“Okay,” Becky said.

Nine minutes later Becky stopped and shut her eyes as she breathed slowly. Solomon put his hand on top of her belly again. It was hard again.

Jerry watched Becky and Solomon’s faces. He thought, uh oh, something is going on with Becky. Thank God Solomon’s here.

Solomon poured Becky a big glass of apple juice. “Sip on this,” he said.

Ten minutes later Becky’s belly was tightening up again. When it passed, Solomon stood up and slid his chair back. Then he pulled her chair away from the table and took her hand. “I want you to go to the bathroom, and then I want you to lie down on the couch.” He wasn’t giving her a choice.

While she was in the bathroom, Jerry asked, “Is she in labor?”

“I don’t know yet. Possibly,” Solomon looked worried.

When she came out, Solomon led her over to the couch. “Lie on your left side,” he said, “and I want you to tell me when you have another contraction.”

“I’m having one now,” she said.

Solomon knelt down beside of her. Sure enough, her belly was bowed up again with a contraction. When it relaxed, he said, “Becky, more than four contractions an hour, whether they hurt or not, indicate preterm labor. I’m going to try to stop it.”

Tears welled up in her eyes.

“It could be because you’re dehydrated. If that’s the case, oxytocin levels in your blood will be higher. That’s the hormone that causes uterine contractions. I’m going to start an IV to increase your blood volume, so the percentage isn’t so high.” He looked at Jerry and said, “Bring that apple juice to her.”

Solomon opened the duffel bag and began unloading equipment out of it. He said, “Jerry, I need a way to hang this IV bottle. Can you rig something?”

“Sure thing,” he said pulling the hat rack over to the couch.

“Boil some water too, please,” he said to Jerry. Solomon dug his blood pressure cuff and stethoscope out of the bag and said to Becky, “I want to get a set of vitals before I start this IV.” Her pressure was lower than normal, and her pulse was higher than normal. Maybe she’s just dehydrated, he thought. I hope so.

When he stuck her, Becky turned her head and squinched up her eyes.

“I’m sorry,” he said, and then he attached the tubing and added magnesium sulfate to her IV bottle.

“What’s that?” she asked.

“It’s a smooth muscle relaxant,” he said. “Hopefully, it will stop your contractions.”

Becky laid her head back on the pillow and got quiet. “What happens if it doesn’t stop?”

Solomon pulled a kitchen chair up beside her and sat down. He leaned over with his elbows on his knees. “Then we’ll have a baby,” he said.

“It’s too early,” she said.

“You’re twenty-seven weeks. A baby’s viable at twenty-six weeks. It can survive.” He smiled trying to hide the fact that he was scared. “You haven’t had any bleeding since that incident last month, have you?”

She shook her head no and rubbed her belly again. “It’s another one,” she said.

Solomon put his hand on her belly and looked at his watch.

“Would you please stop hovering? she snapped.

“I need to know how long it lasts,” he said leaving his hand on her. When the contraction ended, he said, “Forty-five seconds.” He smiled and said, “I’ll try to quit hovering.”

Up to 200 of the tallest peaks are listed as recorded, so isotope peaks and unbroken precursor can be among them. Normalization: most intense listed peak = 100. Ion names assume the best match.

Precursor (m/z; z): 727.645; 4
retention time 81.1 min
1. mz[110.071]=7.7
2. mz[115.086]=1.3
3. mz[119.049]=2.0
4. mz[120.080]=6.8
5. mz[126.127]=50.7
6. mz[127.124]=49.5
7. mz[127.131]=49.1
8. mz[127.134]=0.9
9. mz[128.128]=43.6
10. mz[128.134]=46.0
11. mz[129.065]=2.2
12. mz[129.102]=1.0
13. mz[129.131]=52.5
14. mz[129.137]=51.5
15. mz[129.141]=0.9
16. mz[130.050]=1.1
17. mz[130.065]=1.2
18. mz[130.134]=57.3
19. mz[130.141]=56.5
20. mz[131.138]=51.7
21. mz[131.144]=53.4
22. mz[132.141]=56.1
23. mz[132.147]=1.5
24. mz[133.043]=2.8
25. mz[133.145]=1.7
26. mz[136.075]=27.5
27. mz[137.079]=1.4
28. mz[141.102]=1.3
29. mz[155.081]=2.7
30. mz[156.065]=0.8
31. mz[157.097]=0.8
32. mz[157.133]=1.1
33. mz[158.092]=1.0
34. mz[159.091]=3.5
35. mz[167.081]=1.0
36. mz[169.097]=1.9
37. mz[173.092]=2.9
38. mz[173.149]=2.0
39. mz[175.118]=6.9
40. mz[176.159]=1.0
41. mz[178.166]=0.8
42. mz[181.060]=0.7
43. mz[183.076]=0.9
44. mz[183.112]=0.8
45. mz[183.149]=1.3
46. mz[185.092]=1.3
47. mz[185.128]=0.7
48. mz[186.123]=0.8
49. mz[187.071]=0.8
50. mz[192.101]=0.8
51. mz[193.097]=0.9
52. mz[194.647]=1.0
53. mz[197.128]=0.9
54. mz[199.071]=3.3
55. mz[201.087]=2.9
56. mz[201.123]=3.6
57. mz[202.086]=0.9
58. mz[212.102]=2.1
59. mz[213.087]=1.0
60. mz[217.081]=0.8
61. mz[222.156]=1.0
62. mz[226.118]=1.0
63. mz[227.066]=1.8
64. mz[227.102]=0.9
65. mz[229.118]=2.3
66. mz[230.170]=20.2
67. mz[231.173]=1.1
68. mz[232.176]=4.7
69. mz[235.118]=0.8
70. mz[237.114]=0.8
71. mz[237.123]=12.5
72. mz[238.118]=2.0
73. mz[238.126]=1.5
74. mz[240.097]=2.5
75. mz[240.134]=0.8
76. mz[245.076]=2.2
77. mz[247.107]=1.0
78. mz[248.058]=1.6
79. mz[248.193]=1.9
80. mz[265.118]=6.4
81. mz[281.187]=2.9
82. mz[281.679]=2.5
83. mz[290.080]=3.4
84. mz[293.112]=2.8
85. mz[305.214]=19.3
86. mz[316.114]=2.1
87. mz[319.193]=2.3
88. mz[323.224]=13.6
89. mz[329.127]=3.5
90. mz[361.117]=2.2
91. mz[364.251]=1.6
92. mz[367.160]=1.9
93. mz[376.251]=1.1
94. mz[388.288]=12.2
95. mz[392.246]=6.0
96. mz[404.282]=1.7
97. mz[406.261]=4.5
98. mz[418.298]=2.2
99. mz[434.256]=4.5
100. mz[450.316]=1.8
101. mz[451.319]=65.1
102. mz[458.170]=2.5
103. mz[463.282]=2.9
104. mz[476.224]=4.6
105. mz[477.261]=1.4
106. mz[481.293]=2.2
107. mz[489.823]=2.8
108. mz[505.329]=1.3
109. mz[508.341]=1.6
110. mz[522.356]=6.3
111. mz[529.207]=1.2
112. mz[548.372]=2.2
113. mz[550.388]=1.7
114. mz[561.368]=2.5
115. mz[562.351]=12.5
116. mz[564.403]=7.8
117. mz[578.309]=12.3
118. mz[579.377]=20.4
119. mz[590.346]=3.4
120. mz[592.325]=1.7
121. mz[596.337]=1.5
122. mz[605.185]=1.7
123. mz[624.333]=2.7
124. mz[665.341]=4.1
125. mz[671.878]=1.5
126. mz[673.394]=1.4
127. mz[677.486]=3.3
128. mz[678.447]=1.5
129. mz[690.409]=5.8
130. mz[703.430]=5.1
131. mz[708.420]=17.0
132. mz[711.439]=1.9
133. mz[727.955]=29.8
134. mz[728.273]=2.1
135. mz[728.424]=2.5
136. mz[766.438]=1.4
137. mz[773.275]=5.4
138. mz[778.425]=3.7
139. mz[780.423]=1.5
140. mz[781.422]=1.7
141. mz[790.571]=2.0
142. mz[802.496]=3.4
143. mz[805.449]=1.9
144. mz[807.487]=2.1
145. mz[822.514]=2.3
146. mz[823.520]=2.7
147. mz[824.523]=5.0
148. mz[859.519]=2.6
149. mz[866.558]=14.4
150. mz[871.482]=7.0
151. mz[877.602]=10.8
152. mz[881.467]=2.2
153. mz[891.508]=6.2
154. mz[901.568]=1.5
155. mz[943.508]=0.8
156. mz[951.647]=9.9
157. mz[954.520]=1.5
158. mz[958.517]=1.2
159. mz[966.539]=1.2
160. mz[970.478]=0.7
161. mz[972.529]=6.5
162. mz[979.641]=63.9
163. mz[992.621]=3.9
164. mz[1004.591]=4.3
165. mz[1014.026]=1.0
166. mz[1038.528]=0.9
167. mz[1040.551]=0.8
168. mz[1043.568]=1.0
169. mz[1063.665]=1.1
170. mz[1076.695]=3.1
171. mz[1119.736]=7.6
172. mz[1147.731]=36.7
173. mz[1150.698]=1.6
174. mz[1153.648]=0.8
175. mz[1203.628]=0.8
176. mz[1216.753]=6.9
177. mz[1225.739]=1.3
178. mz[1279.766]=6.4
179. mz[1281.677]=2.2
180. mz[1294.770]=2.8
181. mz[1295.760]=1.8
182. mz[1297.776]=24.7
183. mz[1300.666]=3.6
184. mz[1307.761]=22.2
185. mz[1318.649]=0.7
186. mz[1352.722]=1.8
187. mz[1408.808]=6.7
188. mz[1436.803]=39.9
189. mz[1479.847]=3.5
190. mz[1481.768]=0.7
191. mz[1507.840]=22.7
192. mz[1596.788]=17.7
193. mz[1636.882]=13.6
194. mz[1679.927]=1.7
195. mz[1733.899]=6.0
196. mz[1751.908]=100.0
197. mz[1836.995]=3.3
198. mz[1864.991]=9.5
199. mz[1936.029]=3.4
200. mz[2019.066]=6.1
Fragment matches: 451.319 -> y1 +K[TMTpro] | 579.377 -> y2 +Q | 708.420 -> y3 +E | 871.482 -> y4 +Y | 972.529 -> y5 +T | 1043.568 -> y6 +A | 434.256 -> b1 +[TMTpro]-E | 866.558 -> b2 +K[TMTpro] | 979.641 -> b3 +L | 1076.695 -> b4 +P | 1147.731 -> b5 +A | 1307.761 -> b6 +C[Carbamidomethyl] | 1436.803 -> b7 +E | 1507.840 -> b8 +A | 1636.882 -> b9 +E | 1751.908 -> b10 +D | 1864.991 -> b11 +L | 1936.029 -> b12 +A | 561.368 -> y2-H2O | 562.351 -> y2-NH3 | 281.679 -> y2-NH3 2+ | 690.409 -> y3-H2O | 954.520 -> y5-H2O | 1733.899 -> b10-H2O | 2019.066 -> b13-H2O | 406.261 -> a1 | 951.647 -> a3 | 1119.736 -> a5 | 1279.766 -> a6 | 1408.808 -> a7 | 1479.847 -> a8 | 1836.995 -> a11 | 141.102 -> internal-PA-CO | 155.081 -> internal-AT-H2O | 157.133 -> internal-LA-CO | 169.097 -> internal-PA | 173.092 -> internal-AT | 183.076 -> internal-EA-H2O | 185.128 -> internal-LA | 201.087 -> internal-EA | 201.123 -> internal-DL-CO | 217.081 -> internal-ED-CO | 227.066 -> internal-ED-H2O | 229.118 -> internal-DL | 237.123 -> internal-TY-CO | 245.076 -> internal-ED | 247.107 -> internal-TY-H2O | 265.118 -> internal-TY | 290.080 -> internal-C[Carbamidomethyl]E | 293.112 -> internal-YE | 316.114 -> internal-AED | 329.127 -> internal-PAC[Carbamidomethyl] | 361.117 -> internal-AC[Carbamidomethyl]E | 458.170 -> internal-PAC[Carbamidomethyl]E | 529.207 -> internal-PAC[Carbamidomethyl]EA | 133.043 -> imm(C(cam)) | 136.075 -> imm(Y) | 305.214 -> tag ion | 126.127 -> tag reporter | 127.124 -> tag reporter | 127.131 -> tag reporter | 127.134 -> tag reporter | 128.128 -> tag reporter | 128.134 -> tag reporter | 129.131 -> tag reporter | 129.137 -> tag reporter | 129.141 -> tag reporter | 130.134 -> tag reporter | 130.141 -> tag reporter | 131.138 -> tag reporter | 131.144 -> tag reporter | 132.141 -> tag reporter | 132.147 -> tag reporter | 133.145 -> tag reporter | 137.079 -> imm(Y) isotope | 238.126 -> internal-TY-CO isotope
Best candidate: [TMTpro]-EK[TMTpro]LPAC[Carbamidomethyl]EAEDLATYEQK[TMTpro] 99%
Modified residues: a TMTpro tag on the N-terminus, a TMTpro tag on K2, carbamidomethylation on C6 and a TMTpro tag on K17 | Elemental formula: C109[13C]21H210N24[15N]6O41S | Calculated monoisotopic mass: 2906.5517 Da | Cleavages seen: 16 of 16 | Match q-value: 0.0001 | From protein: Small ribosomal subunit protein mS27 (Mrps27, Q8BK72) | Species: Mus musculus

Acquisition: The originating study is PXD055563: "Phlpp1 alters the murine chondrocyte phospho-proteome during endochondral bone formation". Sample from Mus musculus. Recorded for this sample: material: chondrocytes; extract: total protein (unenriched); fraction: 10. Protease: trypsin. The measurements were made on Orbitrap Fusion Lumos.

Solomon went into the kitchen and sat where he could still see her. Jerry dealt himself a hand of solitaire.

Twenty minutes passed, and Solomon saw that Becky was trying to sit up. He got up and went to her.

“I’ve got to go to the bathroom again,” she said. “You’ve pumped me so full of fluid, what else can I do?”

Solomon straightened out her IV tubing and lifted the IV bottle off the hook. He held the tubing and the bottle in one hand and held Becky’s arm with the other. “Take it slow,” he said to her.

“You’re not staying in the bathroom with me.” She said adamantly.

“I know,” Solomon nodded as he hung the bottle from the knob on the medicine cabinet. He felt uneasy about leaving her, but he knew that she wasn’t ready to accept his help yet. He had dealt with a lot of modest mothers, and he knew that Becky’s modesty would fly out the door when hard labor started.

Jerry said, “Man, I have a whole new respect for what you do for a living. I didn’t know women got that cranky in labor.”

Solomon said, “She’s scared. She’s in a situation where she has no control over her body. She feels helpless. She doesn’t know what’s going to happen next. She’s uncomfortable now, and she knows it’s going to get a lot worse before it’s over. She’s embarrassed, and yet she needs help. You and I have to walk a fine line between being there for her and staying out of her way.”

“She needs our support. She needs to know that we love her no matter what she says, no matter what she does, no matter what body part she exposes, no matter what sounds she makes, no matter if she vomits, or urinates, or has a bowel movement in front of us. She needs to feel like it’s okay. She’s in a vulnerable position, and we have to make it as easy for her as we possibly can.”

“I know you’re right. I’ve just never seen her like this,” said Jerry.

“Have you ever seen a baby being born?” Solomon asked.

“No,” he said shaking his head.

“Well, it’s amazing,” Solomon said.

Copyright © 2008 by Robbin Renee Bridges
Coping with Grief through Afterlife Communication